New Zealand have announced an exciting new coin – not only does it celebrate the record-breaking reign of Her Majesty Queen Elizabeth II but it is also the world’s first ever rotating coin…
Take a look at our video below where Bill goes into a little more detail about this unique spinning coin.
If you would like to own one of these rotating coins, we have managed to get hold of 170 for UK collectors.
Numismatic ‘firsts’ like this are always sought-after and the whole edition limit of 2,015 has been fully allocated worldwide.
***NOW SOLD OUT***
Royal Mail has issued a set of five new stamps marking Her Majesty Queen Elizabeth II becoming our Longest Reigning Monarch.
Each stamp features a different regal design highlighting a key Royal motif, and there is a new 1st Class definitive for use on everyday letters too.
I’ve managed to get hold of some of the stamps fresh off the press so I can show them to you here on the blog…
In a nod to the historical precedent for the occasion this stamp features William Wyon’s ‘City Medal’. Depicting the head of Queen Victoria – the UK’s previous longest reigning monarch – the medal was struck to commemorate her first visit to London. The image on the Penny Black was based on this portrait, which in turn was based on a sketch of Princess Victoria when she was 15 years old.
Dorothy Wilding’s three-quarter profile photograph of Queen Elizabeth II was one of a series taken in April 1952 and appeared on British postage stamps from 1952 until 1967.
It is reprised here, an unprecedented pairing of the two most important images of the Queen in British postal history.
The House of Windsor came into being in 1917, when ‘Windsor’ was adopted as the British Royal Family’s official name by a proclamation of King George V, replacing the historic name of Saxe-Coburg-Gotha. The Badge of the House of Windsor shown on this stamp – featuring the Round Tower of Windsor – has been in use since 1938.
The second high-value stamp bears the Personal Flag of Queen Elizabeth II. This is a standard that can be used on any building, ship, car or aircraft in which the Queen is staying or travelling. It is often used to represent her role as Head of the Commonwealth.
1st Class Definitive
In 1966 the HM The Queen approved Arnold Machin’s design for an effigy of her to be used on what came to be known as the “Machin series” of British definitive postage stamps. This latest edition is printed in a new mauve colour and the text in iridescent ink repeats the phrase, ‘Long to Reign Over Us.’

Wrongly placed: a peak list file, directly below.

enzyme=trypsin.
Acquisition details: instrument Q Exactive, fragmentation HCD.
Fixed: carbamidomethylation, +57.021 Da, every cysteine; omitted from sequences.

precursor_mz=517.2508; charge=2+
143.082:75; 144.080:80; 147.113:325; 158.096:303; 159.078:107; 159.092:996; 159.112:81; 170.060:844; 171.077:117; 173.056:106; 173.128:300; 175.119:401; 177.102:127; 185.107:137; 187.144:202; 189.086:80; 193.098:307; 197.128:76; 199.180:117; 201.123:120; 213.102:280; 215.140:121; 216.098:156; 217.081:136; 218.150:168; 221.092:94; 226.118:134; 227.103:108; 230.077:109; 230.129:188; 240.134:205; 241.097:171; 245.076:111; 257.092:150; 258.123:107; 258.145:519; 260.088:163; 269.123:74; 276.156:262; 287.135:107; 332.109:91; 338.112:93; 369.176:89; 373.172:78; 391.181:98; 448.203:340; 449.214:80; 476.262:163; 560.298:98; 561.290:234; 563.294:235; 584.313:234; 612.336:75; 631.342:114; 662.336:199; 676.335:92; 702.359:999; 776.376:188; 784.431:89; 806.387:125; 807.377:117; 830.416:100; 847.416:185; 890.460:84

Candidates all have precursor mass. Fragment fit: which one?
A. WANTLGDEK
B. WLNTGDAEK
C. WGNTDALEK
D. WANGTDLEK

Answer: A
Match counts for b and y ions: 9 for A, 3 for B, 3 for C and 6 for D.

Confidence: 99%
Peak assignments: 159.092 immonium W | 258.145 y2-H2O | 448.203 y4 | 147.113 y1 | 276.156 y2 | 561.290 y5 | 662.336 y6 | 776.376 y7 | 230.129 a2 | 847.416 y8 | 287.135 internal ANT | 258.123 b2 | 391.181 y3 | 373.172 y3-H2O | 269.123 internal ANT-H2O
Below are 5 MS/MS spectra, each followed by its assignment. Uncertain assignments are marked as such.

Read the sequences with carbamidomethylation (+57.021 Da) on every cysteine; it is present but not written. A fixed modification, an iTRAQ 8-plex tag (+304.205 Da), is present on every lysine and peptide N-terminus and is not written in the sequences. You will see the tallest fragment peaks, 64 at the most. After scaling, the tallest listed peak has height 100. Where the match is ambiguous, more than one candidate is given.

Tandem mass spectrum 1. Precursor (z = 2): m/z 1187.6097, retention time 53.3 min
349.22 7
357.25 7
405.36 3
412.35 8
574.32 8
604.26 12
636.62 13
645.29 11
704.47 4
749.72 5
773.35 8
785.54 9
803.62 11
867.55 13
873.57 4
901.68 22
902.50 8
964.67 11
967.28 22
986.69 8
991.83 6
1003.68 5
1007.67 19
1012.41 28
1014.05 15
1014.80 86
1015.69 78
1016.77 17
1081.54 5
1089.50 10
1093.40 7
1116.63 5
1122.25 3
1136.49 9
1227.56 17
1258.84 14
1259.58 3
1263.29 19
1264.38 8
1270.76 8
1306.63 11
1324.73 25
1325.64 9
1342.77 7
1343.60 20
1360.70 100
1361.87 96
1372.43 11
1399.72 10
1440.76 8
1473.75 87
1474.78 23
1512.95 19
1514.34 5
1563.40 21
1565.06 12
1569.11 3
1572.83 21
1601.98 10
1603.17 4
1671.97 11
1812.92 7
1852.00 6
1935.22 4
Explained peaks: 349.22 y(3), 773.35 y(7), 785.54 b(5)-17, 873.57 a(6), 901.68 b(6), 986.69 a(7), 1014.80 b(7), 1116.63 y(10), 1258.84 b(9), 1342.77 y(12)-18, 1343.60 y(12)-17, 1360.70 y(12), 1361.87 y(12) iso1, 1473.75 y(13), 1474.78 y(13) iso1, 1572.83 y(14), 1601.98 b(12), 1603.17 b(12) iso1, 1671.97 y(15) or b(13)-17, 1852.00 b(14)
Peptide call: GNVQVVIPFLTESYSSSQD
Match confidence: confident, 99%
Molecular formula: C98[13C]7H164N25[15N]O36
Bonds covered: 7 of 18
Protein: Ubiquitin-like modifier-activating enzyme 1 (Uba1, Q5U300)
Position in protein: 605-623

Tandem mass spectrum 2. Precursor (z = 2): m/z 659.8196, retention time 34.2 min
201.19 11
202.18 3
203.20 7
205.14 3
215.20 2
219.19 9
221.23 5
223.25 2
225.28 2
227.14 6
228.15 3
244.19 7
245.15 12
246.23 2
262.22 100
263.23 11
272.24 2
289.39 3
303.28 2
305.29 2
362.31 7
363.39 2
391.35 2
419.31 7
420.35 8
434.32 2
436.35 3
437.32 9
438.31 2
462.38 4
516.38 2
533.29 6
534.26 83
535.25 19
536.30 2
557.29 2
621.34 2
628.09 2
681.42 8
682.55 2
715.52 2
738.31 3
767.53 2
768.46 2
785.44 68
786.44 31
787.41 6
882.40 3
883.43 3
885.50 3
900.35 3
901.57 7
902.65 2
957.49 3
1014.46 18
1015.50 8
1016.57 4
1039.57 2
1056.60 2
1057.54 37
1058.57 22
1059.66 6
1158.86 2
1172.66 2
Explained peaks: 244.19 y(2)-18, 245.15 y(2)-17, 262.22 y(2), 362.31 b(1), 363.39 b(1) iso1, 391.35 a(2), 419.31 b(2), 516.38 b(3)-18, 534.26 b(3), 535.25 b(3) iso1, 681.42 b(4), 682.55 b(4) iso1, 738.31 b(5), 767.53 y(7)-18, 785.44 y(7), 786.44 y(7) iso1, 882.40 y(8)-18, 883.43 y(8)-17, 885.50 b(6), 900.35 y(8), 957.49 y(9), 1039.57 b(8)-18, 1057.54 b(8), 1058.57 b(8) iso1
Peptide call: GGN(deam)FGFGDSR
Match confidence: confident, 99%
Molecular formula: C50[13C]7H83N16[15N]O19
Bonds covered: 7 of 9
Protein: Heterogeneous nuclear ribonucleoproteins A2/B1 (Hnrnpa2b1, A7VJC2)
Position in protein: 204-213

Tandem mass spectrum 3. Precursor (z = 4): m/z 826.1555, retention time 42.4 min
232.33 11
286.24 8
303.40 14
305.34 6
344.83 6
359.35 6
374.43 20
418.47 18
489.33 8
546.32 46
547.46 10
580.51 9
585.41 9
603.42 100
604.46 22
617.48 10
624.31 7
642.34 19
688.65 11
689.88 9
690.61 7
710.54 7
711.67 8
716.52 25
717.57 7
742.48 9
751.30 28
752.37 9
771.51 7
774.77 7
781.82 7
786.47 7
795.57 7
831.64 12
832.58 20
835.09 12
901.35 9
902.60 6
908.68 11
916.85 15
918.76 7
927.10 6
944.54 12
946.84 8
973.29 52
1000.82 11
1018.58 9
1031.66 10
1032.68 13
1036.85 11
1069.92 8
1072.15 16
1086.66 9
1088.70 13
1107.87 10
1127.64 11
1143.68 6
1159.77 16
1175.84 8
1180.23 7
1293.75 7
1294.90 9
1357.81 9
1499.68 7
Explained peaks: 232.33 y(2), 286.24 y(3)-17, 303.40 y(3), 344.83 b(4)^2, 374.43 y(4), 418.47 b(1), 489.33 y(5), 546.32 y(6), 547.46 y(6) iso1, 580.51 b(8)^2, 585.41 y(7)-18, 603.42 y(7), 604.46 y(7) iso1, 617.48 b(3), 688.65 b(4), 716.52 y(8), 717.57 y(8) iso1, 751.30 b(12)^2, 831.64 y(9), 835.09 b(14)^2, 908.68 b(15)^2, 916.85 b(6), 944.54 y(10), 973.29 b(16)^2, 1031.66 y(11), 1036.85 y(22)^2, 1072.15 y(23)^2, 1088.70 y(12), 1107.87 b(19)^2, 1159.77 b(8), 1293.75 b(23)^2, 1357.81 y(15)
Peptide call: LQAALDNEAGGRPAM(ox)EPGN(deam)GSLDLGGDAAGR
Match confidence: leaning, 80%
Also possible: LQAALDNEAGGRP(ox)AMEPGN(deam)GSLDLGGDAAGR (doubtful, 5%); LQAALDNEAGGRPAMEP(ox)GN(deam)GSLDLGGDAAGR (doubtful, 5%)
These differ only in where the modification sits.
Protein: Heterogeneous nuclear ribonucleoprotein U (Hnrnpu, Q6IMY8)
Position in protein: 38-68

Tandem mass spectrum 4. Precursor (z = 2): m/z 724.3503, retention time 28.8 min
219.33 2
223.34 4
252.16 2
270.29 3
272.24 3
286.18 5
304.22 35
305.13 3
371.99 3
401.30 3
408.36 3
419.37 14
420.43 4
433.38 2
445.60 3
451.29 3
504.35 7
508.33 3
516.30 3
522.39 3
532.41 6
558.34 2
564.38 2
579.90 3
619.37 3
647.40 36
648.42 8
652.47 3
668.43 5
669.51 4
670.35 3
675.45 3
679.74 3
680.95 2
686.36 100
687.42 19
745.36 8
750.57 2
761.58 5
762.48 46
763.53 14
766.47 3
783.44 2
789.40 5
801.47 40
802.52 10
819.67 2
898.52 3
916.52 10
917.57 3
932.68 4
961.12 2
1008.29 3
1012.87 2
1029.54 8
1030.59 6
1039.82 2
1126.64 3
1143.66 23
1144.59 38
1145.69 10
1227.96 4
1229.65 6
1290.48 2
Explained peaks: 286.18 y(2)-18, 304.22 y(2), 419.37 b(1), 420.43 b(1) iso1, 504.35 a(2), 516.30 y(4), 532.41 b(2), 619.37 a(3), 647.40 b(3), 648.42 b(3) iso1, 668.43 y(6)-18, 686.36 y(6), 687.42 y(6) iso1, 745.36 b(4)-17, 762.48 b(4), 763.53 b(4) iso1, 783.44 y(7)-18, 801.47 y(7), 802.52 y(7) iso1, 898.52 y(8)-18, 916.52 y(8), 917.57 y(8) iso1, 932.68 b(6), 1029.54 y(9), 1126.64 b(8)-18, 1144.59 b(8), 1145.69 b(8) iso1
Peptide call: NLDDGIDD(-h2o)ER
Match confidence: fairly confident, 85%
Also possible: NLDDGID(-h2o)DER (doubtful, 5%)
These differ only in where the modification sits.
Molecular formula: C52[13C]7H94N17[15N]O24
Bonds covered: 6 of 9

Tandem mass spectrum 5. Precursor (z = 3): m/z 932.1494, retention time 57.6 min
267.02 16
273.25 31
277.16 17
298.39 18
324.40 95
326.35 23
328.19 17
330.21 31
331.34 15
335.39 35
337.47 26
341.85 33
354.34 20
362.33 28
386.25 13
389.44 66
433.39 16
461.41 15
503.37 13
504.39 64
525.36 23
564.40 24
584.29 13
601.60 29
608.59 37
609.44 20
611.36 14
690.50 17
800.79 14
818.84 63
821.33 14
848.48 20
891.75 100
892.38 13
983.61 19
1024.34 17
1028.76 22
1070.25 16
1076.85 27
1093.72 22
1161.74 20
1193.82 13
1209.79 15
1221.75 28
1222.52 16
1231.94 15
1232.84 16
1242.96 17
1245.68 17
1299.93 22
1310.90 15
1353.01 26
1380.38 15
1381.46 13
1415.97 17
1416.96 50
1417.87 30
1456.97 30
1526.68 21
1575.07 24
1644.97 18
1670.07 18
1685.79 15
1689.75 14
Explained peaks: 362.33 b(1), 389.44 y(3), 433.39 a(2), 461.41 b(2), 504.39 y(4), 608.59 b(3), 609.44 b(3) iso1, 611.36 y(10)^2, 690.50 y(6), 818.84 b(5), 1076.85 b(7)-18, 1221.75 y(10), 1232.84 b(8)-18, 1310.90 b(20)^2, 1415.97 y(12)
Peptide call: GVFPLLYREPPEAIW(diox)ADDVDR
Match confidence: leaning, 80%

There is also a new commemorative postmark featuring the opening lines from the national anthem – ‘God Save Our Gracious Queen’ – which complements the stamps superbly. Any commemoratives using this postmark are sure to be sought after in the future – it is a true one-of-a-kind.
Suffice to say, these five new stamps are an intelligent, subtle and dignified tribute to Her Majesty Queen Elizabeth II’s remarkable reign. As it is extremely unlikely her record will be broken in our lifetime, these could well become some of the most sought after QEII stamps ever issued.
You can own all five of these stamps now, postmarked with the first day of issue date 9/9/2015, and affixed to a commemorative Double Coin Cover. Featuring the new UK £5 Coin, you can read more about it by clicking here…
This week a new £5 coin will be issued to mark Her Majesty Queen Elizabeth II becoming our longest reigning monarch on 9th September.
One of the very first coins has been issued by Jersey and I’ve been given exclusive access to go behind-the-scenes for the blog.
The new £5 coin has been designed by Timothy Noad, whose work has featured on many UK coins over the years. He has even designed the Gold Sovereign twice, an unprecedented honour which is testament to his passion and understanding of numismatic art.
This passion shows through in his design for the new £5 coin. Featuring an Oak Tree and the Royal Cipher surrounded by the inscription ‘1952 – Long to Reign Over Us – 2015’, the coin has a dignified and prestigious presence. I asked Timothy what gave him his inspiration for the design:
“The oak tree came to mind as an emblem with many relevant associations. The Royal Oak, as well as a popular pub name, is a well-known image and oak branches form part of the heraldic badge of the House of Windsor.
“It is also a symbol of Britain, endurance and longevity, so very appropriate for the Queen. Shields were hung on trees during medieval tournaments, often held in honour of a Queen or noble lady, and this shield bears the Queen’s personal cipher. I enjoy seeing how my drawings are translated into actual coins and I am very happy with this design.”
From Drawing to Finished Coin
But getting from an idea to a struck coin is a time consuming process, a real labour of love.
First of all the design is hand-drawn, and careful consideration has to be given to the shape and size of the engraving so it can be accurately minted. Then the wording has to be laid out, with the added complication of retaining the typesetting within the circular shape.
Finally, the finished drawing is scanned and processed, ready to be made into a die which will eventually be used to produce the commemorative coins you can own.
Limited Edition Versions Available
The most affordable limited edition version of the coin is the Proof Edition, featuring the addition of gold ink. Just 4,950 will be minted and these are sure to be popular.
The coin is also being struck in a range of other formats, from a face value version right up to a staggering 5 ounce gold edition – I’ve held one and its sheer scale took my breath away.
So there’s a type of coin for all collectors – and if there’s one thing I’m sure, it’s that this coin is a truly fitting commemoration of the remarkable reign of Queen Elizabeth II.
If you’re interested…
The Longest Reigning Monarch £5 Proof Coin is available to pre-order now.
***NOW SOLD OUT***